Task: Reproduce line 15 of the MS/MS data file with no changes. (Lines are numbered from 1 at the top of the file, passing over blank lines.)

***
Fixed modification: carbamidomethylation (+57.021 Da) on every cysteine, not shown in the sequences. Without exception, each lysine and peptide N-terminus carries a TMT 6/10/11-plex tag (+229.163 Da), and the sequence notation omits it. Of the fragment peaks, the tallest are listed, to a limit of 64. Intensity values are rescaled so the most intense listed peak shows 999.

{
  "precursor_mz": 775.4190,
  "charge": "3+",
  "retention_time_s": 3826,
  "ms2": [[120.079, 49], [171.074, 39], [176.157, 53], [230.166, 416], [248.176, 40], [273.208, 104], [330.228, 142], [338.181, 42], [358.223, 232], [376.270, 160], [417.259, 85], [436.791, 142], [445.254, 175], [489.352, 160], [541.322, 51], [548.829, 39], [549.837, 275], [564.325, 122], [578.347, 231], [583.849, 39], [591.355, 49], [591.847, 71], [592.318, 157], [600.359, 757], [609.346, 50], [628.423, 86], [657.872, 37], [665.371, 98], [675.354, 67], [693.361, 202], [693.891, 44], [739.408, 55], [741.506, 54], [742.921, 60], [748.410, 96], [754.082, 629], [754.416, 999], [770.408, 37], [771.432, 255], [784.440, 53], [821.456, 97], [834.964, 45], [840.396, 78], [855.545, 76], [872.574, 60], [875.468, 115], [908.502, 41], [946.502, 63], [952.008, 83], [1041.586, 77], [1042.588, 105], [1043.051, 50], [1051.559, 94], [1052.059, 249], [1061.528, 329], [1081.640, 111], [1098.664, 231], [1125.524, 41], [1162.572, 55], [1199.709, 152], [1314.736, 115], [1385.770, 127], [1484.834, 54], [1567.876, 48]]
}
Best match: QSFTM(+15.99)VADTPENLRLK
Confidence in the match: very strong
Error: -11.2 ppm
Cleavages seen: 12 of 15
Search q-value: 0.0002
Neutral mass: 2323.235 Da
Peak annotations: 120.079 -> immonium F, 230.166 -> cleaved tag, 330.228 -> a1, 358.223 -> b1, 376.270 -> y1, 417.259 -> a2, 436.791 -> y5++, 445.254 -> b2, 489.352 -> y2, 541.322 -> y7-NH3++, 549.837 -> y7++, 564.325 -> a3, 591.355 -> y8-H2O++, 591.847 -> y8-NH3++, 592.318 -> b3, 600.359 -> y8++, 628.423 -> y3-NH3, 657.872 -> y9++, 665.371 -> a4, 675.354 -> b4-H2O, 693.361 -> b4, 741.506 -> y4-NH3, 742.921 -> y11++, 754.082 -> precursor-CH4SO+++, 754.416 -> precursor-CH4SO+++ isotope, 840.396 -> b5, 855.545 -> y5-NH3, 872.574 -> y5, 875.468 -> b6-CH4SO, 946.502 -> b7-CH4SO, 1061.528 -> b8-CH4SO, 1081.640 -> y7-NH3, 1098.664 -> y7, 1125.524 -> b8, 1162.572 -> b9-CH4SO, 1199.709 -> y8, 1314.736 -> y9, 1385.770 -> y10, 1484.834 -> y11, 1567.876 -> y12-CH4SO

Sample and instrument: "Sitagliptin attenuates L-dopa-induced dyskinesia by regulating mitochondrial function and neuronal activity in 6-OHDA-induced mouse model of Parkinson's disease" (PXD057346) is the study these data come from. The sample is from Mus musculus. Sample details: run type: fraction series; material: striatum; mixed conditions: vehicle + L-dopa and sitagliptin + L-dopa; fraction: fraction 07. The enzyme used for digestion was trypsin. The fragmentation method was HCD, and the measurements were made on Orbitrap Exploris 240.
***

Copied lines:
Sample and instrument: "Sitagliptin attenuates L-dopa-induced dyskinesia by regulating mitochondrial function and neuronal activity in 6-OHDA-induced mouse model of Parkinson's disease" (PXD057346) is the study these data come from. The sample is from Mus musculus. Sample details: run type: fraction series; material: striatum; mixed conditions: vehicle + L-dopa and sitagliptin + L-dopa; fraction: fraction 07. The enzyme used for digestion was trypsin. The fragmentation method was HCD, and the measurements were made on Orbitrap Exploris 240.